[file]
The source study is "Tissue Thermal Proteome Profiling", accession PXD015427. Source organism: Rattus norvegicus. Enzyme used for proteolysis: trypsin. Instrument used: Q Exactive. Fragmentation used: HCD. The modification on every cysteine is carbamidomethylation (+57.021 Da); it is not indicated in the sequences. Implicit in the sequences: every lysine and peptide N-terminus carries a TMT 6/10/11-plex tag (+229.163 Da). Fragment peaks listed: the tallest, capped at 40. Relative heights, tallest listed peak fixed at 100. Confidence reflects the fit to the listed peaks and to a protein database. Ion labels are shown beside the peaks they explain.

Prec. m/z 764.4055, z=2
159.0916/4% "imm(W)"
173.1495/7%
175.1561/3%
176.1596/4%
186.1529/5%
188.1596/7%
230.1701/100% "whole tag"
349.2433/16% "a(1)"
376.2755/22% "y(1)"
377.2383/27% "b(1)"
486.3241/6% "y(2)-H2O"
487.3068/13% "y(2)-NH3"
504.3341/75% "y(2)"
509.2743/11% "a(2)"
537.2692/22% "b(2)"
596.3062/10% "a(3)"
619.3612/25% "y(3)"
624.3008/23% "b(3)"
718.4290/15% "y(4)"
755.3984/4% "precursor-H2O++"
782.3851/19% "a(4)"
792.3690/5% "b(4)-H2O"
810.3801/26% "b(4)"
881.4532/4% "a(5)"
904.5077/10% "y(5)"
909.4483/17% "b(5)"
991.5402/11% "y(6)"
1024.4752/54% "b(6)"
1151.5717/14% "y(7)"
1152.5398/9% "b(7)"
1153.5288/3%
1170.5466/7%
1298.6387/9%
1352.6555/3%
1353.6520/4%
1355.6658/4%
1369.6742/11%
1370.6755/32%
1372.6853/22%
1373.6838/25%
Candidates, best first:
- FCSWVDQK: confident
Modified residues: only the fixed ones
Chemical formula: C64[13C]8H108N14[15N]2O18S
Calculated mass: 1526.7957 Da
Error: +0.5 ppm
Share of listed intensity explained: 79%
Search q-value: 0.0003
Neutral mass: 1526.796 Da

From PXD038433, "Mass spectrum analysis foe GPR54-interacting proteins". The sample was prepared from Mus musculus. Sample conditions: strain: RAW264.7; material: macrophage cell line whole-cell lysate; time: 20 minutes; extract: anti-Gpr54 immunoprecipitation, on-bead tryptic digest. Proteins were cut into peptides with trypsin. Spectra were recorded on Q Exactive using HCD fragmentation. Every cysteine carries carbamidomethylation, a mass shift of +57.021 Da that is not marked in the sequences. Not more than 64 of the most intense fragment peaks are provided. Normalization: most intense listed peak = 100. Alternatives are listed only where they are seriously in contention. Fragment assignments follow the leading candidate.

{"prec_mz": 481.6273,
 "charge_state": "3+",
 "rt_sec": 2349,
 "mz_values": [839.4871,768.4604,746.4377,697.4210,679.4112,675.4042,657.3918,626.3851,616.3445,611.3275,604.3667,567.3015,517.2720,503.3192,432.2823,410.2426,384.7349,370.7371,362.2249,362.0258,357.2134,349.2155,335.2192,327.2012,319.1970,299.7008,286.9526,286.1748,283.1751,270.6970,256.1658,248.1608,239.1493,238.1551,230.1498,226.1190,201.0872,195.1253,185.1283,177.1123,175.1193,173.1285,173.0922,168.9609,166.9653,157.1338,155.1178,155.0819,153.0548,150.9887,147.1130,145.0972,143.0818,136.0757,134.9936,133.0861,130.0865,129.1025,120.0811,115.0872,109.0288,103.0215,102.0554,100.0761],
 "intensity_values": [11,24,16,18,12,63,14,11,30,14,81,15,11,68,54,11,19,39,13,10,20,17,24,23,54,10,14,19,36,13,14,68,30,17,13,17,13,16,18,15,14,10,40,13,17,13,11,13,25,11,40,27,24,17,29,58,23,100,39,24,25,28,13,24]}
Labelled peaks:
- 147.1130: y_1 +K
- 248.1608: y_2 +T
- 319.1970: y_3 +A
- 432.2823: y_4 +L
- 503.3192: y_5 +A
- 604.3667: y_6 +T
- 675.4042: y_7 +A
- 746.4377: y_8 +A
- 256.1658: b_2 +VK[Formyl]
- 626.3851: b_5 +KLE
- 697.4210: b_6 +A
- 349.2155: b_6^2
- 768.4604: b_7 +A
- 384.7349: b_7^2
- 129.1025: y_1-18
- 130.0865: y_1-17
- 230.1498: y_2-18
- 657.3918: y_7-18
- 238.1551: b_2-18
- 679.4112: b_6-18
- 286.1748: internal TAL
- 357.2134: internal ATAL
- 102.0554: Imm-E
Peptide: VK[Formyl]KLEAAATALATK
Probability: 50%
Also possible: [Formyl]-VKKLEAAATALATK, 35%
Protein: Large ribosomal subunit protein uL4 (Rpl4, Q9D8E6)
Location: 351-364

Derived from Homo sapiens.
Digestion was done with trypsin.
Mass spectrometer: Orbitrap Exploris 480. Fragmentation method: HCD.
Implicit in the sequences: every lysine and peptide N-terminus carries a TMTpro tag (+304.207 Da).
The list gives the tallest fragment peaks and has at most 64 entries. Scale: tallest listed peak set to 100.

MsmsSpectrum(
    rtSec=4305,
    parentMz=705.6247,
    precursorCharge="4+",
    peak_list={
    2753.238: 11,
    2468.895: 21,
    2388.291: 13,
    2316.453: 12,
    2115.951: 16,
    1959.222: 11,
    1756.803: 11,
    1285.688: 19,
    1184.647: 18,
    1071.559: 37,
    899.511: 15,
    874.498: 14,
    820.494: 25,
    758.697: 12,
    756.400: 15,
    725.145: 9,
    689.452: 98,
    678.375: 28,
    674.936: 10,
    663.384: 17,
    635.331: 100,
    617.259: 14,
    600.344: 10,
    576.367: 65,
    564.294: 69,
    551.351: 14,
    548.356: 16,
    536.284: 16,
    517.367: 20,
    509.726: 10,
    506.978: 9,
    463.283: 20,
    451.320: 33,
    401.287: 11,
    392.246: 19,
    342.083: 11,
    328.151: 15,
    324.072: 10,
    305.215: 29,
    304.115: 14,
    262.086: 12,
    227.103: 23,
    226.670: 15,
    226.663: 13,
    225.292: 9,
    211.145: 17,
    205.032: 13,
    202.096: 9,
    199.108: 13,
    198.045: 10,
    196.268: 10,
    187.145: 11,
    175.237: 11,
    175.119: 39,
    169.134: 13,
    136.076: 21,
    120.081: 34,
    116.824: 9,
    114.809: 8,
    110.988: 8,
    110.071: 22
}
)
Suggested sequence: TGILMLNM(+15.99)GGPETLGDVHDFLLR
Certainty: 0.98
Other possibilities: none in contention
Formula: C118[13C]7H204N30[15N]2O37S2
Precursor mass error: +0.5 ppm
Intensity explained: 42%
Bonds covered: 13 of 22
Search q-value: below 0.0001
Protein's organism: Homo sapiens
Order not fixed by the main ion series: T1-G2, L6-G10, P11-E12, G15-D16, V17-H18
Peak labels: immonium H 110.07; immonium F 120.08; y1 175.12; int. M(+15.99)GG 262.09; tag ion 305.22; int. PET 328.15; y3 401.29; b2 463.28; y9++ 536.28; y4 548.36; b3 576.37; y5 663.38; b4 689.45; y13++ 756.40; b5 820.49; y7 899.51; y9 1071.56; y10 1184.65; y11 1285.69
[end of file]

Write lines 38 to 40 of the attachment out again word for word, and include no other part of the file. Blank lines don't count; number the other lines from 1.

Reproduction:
1355.6658/4%
1369.6742/11%
1370.6755/32%